Dion or Dio (Ancient Greek: Δίον, Greek: Δίο, Latin: Dium) is a village and a former municipality in the Pieria regional unit, Greece. Since the 2011 local government reform, it is part of the municipality Dio-Olympos, of which it is a municipal unit. It is located at the foot of Mount Olympus. It is best known for its great ancient Macedonian sanctuary of Zeus and city, much of which is visible in the Archaeological Park of Dion and the Archaeological Museum of Dion.
The ancient city owes its name to the most important Macedonian sanctuary dedicated to Zeus (Dios, "of Zeus"), leader of the gods who dwelt on Mount Olympus; as recorded by Hesiod's "Catalogue of Women", Thyia, daughter of Deucalion, bore Zeus two sons, Magnes and Makednos, eponyms of Magnetes and Macedonians, who dwelt in Pieria at the foot of Mount Olympus.
Hence from very ancient times, a large altar had been set up for the worship of Olympian Zeus and his daughters, the Muses, in a unique environment characterised by rich vegetation, towering trees, countless springs and a navigable river. For this reason Dion was the "sacred place" of the Ancient Macedonians. It was the place where the kings made splendid sacrifices to celebrate the new year of the Macedonian calendar at the end of September. In the Spring, purification rites of the army and victory feasts were held.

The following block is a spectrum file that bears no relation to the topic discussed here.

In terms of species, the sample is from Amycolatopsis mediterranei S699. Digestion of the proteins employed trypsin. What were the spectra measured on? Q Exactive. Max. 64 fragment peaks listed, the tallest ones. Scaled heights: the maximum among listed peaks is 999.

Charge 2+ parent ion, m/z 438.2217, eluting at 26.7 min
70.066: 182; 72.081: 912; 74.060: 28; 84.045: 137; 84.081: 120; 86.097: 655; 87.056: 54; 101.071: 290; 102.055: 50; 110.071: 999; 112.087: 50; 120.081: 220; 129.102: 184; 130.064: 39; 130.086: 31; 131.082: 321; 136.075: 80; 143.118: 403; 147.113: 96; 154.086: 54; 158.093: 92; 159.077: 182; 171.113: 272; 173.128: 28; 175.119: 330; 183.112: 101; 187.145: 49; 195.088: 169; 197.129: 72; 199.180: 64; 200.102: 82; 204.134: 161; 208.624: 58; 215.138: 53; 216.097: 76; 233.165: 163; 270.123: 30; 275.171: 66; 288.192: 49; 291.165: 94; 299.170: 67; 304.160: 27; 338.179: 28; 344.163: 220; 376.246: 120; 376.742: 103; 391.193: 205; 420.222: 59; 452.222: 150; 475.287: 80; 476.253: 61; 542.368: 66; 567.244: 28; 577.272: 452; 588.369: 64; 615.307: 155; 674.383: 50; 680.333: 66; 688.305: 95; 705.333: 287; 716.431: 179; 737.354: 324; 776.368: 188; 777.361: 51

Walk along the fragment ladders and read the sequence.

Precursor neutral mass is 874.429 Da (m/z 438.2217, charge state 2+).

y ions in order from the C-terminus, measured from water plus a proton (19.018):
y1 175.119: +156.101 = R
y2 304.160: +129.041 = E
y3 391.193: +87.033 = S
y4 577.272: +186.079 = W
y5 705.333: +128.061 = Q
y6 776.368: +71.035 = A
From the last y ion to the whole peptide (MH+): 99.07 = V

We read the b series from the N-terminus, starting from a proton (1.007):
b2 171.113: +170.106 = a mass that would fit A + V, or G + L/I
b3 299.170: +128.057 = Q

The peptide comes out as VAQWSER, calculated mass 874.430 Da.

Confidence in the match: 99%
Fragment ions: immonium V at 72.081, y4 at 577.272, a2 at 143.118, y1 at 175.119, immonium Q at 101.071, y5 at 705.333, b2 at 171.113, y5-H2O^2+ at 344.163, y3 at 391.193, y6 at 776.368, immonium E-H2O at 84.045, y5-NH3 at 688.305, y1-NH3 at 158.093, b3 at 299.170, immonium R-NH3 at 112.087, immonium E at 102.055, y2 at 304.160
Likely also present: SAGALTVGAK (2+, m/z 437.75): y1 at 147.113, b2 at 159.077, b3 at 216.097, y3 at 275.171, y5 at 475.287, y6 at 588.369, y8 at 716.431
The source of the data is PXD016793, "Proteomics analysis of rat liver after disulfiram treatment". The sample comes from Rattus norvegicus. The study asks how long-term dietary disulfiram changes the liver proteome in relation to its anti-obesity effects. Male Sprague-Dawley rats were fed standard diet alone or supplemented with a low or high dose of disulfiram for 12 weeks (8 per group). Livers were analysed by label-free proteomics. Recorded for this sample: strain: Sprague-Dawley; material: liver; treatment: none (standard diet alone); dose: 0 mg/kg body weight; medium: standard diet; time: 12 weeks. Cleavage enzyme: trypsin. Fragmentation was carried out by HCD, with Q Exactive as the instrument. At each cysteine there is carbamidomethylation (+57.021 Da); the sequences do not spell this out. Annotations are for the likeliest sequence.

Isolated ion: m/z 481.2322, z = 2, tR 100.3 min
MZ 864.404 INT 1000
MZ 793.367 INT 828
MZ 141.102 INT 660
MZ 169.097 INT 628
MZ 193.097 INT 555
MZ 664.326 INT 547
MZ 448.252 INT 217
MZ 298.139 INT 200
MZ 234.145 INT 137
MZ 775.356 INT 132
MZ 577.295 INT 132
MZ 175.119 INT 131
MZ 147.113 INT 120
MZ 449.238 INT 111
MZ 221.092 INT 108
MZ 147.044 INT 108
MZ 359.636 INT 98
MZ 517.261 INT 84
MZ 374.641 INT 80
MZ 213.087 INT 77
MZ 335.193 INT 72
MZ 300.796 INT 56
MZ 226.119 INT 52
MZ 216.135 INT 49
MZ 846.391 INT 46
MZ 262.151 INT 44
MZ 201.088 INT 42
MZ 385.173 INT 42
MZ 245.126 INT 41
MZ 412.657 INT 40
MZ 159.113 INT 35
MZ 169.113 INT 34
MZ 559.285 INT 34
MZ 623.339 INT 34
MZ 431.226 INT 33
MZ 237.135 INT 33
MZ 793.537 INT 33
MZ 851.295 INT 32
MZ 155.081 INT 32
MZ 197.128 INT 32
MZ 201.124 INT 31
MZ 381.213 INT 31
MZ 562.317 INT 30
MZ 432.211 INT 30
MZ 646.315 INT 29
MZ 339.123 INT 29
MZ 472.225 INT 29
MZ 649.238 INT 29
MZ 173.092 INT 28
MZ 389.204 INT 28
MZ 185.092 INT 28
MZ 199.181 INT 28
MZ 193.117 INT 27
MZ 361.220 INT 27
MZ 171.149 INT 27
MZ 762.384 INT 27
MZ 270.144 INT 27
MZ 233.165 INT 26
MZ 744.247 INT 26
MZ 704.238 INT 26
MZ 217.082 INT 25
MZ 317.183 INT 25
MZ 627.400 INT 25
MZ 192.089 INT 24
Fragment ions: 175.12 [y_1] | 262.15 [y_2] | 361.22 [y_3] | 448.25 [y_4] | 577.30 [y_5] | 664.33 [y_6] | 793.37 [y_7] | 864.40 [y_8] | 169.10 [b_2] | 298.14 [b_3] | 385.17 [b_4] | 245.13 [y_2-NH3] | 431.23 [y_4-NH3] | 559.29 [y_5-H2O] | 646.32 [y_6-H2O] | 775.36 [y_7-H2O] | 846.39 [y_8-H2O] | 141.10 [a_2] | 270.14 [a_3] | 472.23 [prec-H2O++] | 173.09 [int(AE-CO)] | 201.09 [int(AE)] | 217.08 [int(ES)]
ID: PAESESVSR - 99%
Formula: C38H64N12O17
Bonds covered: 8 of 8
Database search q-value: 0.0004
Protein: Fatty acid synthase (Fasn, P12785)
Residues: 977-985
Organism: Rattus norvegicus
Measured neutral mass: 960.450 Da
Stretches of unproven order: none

A city was built adjacent to the sacred sites that acquired monumental form during the reigns of Alexander the Great's successors and Cassander took a great interest in the city erecting strong walls and public buildings, so that in Hellenistic times Dion was renowned far and wide for its fortification and splendid monuments. Dion and its sanctuary was destroyed in 219 BC by Aetolian invaders but was immediately rebuilt by Philip V. Many of the dedications from the sanctuary that had been destroyed were buried in pits, including royal inscriptions and treaties, and these have been discovered recently.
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